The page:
You’ve probably already noticed the similarity of these six laptops: even the Apple MacBook has a lot of the same hardware components as the other models. Except for the MacBook, all of the computers are also similarly priced. So what does the extra you pay for the MacBook buy you? Well, there might still be a bit of Apple snobbery appeal in the price, but one of the main benefits of Apple products is the company’s strong customer service reputation. No other company scores as high as Apple in this area in surveys by reliable, well respected consumer-oriented research organizations.

Does this mean that Apple always provides great service, or that other companies never do it right? No way. Right now, as an iPhone owner, I’m following a very interesting set of forum threads that are seriously questioning the ability of the new iTunes-iPhone OS 2.0 to handle synchronization between the iPhone and Microsoft’s Outlook email, calendar and contacts software — and Apple’s attitude about fixing the problem. And, I have to say that I’ve had very good service from the other manufacturers whose laptops I’ve covered here.

I recommend that you select your back to school laptop based on your own interests and needs. If performance is your main concern, go for the laptops with the fastest components. Here, your choice is pretty much limited to CPU speed, though the differences in CPU performance among the laptops presented here are going to be quite minimal anyway.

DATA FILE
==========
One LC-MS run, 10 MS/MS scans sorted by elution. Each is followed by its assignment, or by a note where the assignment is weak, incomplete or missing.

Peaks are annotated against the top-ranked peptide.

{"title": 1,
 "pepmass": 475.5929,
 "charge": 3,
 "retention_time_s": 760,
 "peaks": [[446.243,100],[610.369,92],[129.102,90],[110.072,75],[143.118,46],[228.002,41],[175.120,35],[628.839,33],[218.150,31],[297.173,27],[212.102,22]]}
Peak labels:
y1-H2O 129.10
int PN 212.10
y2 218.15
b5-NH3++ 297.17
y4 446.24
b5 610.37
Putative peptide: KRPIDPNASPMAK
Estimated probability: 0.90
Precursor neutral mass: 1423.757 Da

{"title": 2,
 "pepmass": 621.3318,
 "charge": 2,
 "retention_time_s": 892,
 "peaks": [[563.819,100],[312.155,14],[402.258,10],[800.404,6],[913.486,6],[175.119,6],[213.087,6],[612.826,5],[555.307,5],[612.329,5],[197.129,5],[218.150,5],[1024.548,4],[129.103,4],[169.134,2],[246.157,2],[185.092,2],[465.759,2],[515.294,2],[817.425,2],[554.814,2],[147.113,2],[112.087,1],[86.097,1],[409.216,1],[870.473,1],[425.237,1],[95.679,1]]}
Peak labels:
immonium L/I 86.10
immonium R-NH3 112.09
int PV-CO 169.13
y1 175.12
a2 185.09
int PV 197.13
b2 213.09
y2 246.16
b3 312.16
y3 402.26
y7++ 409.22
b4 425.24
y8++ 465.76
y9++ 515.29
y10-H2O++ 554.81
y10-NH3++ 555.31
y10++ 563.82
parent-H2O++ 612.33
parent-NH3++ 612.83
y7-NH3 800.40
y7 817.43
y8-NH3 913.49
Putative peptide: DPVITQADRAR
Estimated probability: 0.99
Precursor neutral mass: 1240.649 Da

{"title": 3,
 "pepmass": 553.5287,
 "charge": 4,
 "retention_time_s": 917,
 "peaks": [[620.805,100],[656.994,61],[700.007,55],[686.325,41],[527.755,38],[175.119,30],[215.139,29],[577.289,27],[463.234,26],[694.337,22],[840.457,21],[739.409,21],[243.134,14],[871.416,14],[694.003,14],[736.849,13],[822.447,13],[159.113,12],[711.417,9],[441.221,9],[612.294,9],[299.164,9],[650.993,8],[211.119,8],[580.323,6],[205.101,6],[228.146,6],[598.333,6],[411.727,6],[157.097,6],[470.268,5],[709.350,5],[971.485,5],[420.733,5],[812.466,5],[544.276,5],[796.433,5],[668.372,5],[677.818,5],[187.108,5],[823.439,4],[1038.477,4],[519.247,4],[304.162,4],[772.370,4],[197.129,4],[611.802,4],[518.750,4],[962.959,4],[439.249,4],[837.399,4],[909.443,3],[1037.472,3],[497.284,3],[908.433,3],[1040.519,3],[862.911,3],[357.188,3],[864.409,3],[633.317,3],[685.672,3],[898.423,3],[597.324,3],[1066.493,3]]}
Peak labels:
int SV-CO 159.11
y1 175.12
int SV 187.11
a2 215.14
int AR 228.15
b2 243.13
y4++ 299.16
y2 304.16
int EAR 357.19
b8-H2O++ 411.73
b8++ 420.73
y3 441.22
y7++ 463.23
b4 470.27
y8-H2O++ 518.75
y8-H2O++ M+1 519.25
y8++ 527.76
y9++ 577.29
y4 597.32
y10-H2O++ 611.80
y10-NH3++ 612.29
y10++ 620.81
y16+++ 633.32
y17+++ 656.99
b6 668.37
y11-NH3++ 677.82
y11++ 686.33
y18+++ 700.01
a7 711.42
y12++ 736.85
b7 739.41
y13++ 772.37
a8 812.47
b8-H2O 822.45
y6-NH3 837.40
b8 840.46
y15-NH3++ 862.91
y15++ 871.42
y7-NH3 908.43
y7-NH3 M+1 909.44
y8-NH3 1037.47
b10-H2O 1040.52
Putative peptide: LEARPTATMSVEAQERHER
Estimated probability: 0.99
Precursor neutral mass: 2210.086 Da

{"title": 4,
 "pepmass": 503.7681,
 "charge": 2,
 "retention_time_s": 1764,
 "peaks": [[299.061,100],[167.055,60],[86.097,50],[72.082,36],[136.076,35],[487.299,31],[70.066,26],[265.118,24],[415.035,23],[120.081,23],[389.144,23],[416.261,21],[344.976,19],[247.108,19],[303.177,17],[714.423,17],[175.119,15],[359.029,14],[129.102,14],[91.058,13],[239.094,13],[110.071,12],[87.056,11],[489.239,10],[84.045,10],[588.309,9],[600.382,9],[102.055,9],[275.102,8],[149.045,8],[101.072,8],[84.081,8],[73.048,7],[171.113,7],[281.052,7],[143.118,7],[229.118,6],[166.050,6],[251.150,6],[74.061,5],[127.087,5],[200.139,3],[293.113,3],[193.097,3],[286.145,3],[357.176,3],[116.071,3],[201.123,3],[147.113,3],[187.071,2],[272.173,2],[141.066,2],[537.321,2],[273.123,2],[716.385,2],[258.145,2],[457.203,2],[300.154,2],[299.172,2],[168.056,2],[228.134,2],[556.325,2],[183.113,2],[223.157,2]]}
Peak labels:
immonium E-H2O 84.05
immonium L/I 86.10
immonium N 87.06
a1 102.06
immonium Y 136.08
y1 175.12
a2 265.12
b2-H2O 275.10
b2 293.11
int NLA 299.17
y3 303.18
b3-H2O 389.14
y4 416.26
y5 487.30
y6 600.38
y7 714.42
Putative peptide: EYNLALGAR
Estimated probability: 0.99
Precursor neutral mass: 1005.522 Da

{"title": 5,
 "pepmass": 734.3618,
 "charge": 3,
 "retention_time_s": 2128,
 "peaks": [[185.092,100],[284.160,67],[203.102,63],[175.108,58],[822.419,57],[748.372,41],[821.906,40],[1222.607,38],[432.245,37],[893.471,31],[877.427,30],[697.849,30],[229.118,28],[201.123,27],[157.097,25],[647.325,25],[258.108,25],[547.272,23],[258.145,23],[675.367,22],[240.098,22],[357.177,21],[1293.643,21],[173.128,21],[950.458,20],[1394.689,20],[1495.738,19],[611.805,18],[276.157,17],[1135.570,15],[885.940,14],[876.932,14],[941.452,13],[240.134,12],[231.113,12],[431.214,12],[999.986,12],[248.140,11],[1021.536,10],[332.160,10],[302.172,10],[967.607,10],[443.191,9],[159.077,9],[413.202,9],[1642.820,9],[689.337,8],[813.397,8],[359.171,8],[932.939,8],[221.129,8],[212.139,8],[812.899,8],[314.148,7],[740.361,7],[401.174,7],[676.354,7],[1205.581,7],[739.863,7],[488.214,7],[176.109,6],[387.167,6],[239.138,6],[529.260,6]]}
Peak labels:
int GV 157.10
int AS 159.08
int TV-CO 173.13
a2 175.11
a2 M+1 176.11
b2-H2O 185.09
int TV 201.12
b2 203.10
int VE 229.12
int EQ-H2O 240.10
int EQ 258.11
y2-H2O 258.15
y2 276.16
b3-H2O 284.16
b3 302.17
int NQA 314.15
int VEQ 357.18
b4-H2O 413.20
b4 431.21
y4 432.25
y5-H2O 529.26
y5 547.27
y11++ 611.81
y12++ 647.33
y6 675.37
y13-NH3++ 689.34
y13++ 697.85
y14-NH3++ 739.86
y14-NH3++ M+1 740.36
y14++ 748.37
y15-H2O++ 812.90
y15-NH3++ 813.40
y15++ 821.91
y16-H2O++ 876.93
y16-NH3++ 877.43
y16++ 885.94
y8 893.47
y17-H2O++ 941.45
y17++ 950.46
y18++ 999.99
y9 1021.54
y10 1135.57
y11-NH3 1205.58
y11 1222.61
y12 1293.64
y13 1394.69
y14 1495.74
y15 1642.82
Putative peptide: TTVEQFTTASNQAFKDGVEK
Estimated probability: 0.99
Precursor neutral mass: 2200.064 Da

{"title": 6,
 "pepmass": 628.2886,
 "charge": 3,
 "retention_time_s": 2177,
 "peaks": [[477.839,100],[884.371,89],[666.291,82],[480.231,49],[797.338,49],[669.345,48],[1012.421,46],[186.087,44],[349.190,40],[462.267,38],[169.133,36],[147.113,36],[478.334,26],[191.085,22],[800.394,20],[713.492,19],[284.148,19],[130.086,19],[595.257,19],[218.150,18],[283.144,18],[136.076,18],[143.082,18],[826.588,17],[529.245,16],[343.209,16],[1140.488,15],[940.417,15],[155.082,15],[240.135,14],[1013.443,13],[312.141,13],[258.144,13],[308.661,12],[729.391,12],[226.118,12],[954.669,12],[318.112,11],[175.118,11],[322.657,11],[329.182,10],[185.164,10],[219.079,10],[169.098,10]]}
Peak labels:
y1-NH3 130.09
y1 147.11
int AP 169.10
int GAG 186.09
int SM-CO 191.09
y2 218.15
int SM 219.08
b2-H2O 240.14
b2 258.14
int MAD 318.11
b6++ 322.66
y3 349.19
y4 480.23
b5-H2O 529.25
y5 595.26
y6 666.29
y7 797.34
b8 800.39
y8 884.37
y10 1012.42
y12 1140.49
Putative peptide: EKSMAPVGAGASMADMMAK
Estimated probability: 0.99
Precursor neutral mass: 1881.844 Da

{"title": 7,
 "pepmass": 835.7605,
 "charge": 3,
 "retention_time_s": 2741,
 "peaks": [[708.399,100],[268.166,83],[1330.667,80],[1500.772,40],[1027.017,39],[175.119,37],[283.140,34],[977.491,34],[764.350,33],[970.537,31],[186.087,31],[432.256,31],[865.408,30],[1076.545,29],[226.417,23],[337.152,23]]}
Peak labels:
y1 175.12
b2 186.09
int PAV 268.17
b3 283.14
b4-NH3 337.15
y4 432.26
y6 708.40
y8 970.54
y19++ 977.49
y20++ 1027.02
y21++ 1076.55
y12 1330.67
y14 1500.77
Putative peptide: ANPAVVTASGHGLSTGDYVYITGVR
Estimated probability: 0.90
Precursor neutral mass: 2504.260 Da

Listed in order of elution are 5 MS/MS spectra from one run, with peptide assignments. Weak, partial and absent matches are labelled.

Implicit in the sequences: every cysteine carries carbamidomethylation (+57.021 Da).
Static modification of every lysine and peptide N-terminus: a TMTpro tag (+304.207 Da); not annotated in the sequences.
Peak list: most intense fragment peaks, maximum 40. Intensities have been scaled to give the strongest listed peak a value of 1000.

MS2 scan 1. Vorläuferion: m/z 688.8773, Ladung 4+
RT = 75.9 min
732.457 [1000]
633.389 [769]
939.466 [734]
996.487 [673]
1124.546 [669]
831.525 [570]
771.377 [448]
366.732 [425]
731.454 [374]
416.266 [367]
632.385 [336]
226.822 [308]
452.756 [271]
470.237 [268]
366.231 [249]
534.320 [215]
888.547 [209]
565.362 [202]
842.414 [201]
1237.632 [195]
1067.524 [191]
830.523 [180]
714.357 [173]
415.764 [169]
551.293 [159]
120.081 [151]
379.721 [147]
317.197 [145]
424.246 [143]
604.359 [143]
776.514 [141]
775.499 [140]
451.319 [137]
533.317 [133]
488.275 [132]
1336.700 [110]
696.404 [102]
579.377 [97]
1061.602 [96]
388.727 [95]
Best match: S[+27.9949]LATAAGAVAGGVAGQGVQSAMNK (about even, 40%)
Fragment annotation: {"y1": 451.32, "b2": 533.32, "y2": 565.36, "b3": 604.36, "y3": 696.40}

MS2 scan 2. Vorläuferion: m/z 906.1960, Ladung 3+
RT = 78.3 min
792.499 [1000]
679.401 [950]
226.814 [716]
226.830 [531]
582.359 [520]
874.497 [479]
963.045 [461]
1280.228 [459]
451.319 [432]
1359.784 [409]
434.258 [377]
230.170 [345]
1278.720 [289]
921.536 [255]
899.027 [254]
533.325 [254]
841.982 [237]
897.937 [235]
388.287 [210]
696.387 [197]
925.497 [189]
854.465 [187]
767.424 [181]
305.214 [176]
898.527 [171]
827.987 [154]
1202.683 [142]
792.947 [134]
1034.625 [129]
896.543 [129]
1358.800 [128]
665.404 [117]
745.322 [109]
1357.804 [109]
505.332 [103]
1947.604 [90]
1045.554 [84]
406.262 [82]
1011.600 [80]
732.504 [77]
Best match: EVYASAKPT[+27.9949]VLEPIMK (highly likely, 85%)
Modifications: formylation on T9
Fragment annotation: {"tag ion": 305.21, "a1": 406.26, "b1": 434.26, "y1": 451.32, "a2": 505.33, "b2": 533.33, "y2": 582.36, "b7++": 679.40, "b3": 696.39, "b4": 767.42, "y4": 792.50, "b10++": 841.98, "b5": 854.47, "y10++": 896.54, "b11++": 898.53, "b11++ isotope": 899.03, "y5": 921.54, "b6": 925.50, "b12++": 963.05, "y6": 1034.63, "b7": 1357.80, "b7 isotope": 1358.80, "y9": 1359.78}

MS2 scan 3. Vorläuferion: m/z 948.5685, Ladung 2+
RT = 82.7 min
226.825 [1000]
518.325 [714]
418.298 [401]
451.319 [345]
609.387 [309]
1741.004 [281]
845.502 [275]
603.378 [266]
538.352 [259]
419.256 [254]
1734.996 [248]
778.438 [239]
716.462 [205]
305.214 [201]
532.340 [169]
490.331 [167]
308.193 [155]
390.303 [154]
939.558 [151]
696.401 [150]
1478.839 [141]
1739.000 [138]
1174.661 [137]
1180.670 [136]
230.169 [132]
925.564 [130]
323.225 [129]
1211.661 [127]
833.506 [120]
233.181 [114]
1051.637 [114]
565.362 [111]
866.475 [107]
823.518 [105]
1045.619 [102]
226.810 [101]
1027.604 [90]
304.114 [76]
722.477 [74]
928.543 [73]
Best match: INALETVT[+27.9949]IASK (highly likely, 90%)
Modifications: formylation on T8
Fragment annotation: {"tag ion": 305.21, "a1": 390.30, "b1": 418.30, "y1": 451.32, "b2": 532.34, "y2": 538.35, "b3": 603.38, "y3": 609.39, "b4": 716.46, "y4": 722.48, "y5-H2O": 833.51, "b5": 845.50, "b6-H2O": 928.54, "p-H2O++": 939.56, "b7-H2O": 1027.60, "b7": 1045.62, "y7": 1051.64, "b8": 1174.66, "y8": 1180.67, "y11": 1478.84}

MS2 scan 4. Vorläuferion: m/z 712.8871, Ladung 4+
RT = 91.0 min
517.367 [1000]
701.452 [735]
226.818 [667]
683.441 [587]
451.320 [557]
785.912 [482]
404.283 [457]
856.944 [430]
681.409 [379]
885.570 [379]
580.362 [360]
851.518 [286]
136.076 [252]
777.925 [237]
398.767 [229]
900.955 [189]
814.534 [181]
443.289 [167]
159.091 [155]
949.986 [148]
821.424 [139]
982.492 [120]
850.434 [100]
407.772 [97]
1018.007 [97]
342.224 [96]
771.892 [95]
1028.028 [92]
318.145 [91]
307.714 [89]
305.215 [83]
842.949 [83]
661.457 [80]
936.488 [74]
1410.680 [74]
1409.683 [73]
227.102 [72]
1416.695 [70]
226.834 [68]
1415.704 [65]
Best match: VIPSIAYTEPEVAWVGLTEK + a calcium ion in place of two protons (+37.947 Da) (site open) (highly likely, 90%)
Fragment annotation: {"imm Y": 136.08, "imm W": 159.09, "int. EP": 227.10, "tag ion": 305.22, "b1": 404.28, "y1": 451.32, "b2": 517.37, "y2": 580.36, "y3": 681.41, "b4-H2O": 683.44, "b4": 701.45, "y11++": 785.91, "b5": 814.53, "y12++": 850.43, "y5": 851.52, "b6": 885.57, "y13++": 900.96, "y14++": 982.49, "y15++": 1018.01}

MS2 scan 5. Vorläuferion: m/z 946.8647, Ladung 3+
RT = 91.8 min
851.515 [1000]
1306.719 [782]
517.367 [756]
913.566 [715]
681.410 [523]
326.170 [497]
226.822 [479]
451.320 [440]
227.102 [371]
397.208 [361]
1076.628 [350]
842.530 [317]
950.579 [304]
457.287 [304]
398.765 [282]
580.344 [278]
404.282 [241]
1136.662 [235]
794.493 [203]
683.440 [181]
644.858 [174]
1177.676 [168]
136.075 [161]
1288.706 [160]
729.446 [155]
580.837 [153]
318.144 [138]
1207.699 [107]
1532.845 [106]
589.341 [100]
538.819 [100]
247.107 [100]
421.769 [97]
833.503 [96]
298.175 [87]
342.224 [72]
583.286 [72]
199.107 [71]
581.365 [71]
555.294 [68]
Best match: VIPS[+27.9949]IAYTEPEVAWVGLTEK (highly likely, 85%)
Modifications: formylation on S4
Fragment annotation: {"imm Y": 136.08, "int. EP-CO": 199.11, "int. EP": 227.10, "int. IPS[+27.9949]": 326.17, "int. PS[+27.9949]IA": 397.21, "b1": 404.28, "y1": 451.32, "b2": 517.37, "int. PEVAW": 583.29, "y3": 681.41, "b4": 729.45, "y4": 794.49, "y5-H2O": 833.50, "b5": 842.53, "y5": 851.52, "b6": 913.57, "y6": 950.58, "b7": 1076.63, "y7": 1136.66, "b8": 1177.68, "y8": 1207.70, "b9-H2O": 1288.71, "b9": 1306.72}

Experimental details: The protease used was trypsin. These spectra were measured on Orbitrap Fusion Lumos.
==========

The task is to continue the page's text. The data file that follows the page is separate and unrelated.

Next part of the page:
If you’re a serious, work-oriented player, go for the Vista Business operating system. If you want to play or mix work and play, Vista Home Premium or Ultimate are for you.

If you’re concerned about running out of disk space with all the new and exciting things you can store on your laptop these days, then go for the biggest hard disk. But remember that the more capacity you have, the more content you have to back up. So, think about getting an external drive and either using the notebook’s operating system itself to backup your notebook, or find some software and maybe even an online backup service to save all that good stuff to another place.

If you’re a design hound, then select from the variety of styles and colors available for at least some of the notebooks presented here. From the racing stripes and rainbow of colors available for the Inspiron 1525, to the hot pink and electric blue colors Sony has dreamed up for its Vaio models, there’s plenty for you to choose from.

Finally, don’t think you have to buy the configurations in this article. As you may have noticed if you surfed to some of the company site links above, they offer a lot of configuration options, both more and less expensive. Fiddle around a bit to see what might be best for you.

Whatever you do, buy that laptop now and avoid the late August and early September rush...